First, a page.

To help mark the 75th birthday of the National Baseball Hall of Fame and Museum, the Hall turned to three very special people who were in Cooperstown when the site officially opened in 1939.
As part of the celebrations, the museum held a program titled “Memories of 1939” in the Bullpen Theater. The program featured Homer Osterhoudt, Catherine Walker and Howard Talbot, all of whom were at the Hall’s grand opening that year.
The program also featured the museum’s curator emeritus, Ted Spencer, and was moderated by Bruce Markusen, manager of digital and outreach learning at the Hall. Despite the event beginning at 1 p.m. on a weekday, the theater was filled beyond capacity.
Markusen began the event by pointing some other notable facts about 1939, including Franklin Delano Roosevelt being president, “The Grapes of Wrath” being first published, baseball player Lou Gehrig choosing to end his consecutive-games-played streak and Amelia Earhart officially being declared dead after disappearing while trying to fly around the world in 1937. He then turned to Osterhoudt, Walker and Talbot, for their recollections on the Hall’s grand opening.
Osterhoudt, at 96, is the oldest member of the panel. He said he worked as a laborer in 1937 during the Hall’s construction, and has attended 66 of 69 inductions.
On the day of the Hall’s official opening, Osterhoudt said that he spent much of the time with his camera taking pictures. The 11 living members of the Hall of Fame attended the ceremony, and Osterhoudt took pictures of a number of them throughout the day, including Babe Ruth and Honus Wagner.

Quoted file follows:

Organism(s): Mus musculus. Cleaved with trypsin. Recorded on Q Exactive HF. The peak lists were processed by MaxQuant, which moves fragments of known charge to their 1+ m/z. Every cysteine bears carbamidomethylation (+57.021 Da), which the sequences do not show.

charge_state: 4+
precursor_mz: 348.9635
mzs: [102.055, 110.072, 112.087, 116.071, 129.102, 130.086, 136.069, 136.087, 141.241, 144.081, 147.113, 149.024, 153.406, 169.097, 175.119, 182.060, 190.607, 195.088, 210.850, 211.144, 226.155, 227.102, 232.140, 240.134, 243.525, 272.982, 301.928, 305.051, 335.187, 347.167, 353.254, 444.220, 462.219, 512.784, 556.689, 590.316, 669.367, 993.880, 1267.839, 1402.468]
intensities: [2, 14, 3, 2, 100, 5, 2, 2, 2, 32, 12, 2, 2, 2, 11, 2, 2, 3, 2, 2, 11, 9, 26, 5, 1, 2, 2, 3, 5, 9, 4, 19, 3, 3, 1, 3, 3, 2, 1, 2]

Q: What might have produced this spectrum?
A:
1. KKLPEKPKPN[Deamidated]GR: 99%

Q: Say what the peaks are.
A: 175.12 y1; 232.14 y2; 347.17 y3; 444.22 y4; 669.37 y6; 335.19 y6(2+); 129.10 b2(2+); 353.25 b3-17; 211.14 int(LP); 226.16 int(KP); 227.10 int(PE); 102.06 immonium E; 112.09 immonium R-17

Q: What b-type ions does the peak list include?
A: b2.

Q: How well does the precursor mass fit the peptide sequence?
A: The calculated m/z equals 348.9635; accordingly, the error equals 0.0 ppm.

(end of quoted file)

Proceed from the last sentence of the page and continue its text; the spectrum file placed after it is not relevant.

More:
“A lot of the pictures that I took (were) close up,” said Osterhoudt, adding that at one point he parked himself in front of the platform where the dignitaries gathered.
Pictures that Osterhoudt took at the opening are in the Hall’s collection.
Howard Talbot was 14 years old at the time of the opening. One memory of the day that he shared at the Bullpen Theater was of Hall of Famer Ty Cobb’s arrival, after Cobb had missed the opening ceremony.
“He muscled his way through the crowd on Main Street here and climbed over the fence to get onto the platform,” Talbot said.
In his adult life, Talbot would go on to become director of the Hall.
“I had no idea that I would ever work back here,” said Talbot, when asked if he had any inkling as a youngster that he would be involved with HOF.
Catherine Walker, who was 8 years old at the time, said she spent much of the opening with her father.
“Tons of people, I couldn’t get over it,” said Walker, who noted that Cooperstown was a little farming village then. “It was something you never forget.”
She also described seeing crowds of children follow baseball legend Babe Ruth.
“He was like the Pied Piper of Hamlin,” Walker said.
A longtime employee of the Hall, Walker still works for the Hall as a visitors service staff member during the summer months.
Spencer said that while the Hall had its opening ceremony in 1939, the museum opened itself to the public in 1938, around July 4 of that year. Spencer said that this became known to historians at the Hall around 2006 or 2007.
“So in a way we’re celebrating our 76th anniversary,” said Markusen, who noted that the grand opening, celebration and inductions still took place in 1939.
In addition to speaking about the 1939 opening, the panel also discussed Hall history and took questions from the audience.
Spencer noted that when he joined the Hall in 1982, it had a staff of 16. Talbot said the Hall had four employees when he joined. Markusen said the staff today is about 80 to 90 people.
The event appeared to go over well with both the audience and the panel.
“It was fun to reminisce,” Talbot said. “It brings back memories that I don’t often think about.”